Hunt sets out plan to boost economy and cut taxes
Jeremy Hunt cut national insurance for 27 million people in a highly political autumn statement ahead of a general election expected next year.
The two percentage point reduction in the main rate will save someone earning £35,000 more than £450.
The Chancellor also confirmed that a tax break allowing firms to cut their tax bills if the invest in new equipment will be made permanent in what he claimed was the “biggest business tax cut in modern history”.
He said his plan will “raise business investment, get more people into work, reduce inflation” and increase the size of the economy.
The Office for Budget Responsibility (OBR) has upgraded its growth forecast for gross domestic product – a measure of the size of the economy – this year, but downgraded the figure for subsequent years.
The budget watchdog’s forecast in March was for the economy to shrink by 0.2% in 2023, but that has now been revised up to 0.6%.
But in 2024 growth is forecast to be 0.7% rather than the 1.8% expected at the time of the Budget, 2025 is expected to see 1.4% rather than 2.5% and 2026 could be 1.9% instead of 2.1%.
Growth is then expected to go beyond the previous forecast, with 2% in 2027, slightly above the 1.9% predicted in March, with 1.7% in 2028.
Mr Hunt said universal credit and other benefits will increase by 6.7%, in line with September’s inflation figure, ending speculation the Government could have used the cheaper October figure.
Mr Hunt also confirmed the triple-lock formula for state pension rises would be implemented as usual, meaning the state pension will rise by 8.5% in line with average earnings, worth up to £900 more a year.
But he confirmed plans for a tougher welfare regime, saying it was “wrong economically and wrong morally” that every year more than 100,000 people were signed onto benefits with no requirement to look for work because of sickness or disability.
The Chancellor said: “We will reform the fit note process so that treatment rather than time off work becomes the default.
“We will reform the work capability assessment to reflect greater flexibility and availability of home working after the pandemic. And we will spend £1.3 billion over the next five years to help nearly 700,000 people with health conditions find jobs.”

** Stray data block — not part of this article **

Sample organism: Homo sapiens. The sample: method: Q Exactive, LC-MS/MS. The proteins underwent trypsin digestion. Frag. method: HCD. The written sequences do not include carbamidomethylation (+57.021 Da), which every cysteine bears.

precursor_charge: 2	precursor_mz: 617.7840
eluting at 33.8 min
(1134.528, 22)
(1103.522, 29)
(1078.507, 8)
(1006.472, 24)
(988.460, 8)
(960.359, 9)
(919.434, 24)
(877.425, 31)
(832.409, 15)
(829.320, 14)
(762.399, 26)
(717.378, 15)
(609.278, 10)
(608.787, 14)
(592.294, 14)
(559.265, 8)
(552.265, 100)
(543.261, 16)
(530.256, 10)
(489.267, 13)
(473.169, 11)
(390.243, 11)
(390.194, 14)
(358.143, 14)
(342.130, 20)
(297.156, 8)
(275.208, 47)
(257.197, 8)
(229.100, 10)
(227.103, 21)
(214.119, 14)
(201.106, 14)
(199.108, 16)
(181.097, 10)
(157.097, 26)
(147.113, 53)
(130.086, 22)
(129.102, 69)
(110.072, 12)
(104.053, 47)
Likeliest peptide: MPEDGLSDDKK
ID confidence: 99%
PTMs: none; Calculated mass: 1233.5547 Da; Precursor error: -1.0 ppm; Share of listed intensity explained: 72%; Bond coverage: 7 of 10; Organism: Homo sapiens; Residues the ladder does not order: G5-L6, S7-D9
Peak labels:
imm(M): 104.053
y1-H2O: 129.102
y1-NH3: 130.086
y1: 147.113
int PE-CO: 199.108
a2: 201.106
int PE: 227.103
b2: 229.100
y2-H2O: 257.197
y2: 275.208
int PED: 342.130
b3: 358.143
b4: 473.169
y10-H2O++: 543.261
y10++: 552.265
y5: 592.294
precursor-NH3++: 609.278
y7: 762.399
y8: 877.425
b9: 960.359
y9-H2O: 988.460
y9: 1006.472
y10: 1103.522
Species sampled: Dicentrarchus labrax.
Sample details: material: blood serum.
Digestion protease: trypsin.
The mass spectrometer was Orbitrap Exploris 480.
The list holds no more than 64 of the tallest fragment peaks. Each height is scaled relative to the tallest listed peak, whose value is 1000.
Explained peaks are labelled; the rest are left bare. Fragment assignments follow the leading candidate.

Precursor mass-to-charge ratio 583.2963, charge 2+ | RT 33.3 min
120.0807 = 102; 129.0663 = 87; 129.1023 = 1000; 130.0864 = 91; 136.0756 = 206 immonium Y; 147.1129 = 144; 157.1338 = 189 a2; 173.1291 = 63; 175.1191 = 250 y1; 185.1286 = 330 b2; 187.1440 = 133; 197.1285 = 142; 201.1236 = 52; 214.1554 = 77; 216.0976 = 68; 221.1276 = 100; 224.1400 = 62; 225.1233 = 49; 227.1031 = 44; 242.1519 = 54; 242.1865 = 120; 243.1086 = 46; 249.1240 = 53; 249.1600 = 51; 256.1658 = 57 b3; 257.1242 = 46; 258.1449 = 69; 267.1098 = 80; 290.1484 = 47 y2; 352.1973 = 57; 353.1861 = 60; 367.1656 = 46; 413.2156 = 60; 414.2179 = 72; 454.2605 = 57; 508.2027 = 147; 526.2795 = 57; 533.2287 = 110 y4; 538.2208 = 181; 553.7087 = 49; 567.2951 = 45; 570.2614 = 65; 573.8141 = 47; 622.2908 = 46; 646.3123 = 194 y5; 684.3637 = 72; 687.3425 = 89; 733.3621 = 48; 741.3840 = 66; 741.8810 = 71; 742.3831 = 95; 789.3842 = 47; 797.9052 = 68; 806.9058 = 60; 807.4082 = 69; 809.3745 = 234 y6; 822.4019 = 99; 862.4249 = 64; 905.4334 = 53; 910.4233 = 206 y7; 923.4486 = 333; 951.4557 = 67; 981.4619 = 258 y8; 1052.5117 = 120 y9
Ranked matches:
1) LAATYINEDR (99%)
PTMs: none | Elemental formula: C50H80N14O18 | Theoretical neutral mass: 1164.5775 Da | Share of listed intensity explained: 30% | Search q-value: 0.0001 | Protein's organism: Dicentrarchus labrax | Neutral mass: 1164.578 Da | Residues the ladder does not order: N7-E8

Mr Hunt said the OBR projected these reforms will “more than halve the net flow of people who are signed off work with no work search requirements”.
There will also be £1.3 billion of funding to offer “extra help” to 300,000 people who have been unemployed for more than a year.
He said: “After a global pandemic and energy crisis, we have taken difficult decisions to put our economy back on track.
“We have supported families with rising bills, cut borrowing and halved inflation.
“Rather than a recession, the economy has grown. Rather than falling as predicted, real incomes have risen.
“Our plan for the British economy is working. But the work is not done.”
In other announcements, Mr Hunt:
– Promised £7 million over three years for organisations to tackle antisemitism.
– Said national debt was forecast by the Office for Budget Responsibility to be lower than previously expected in every year of the forecast through to 2028-29.
– Cut national insurance by an average £350 a year for around two million self-employed people.
– Committed to explore options for a NatWest retail share offer in the next 12 months, potentially offering investors the chance to buy some of the Government’s stake in the bank.
– Froze alcohol duties until August 2024.
– Extended 75% business rates relief for retail, hospitality and leisure until 2025.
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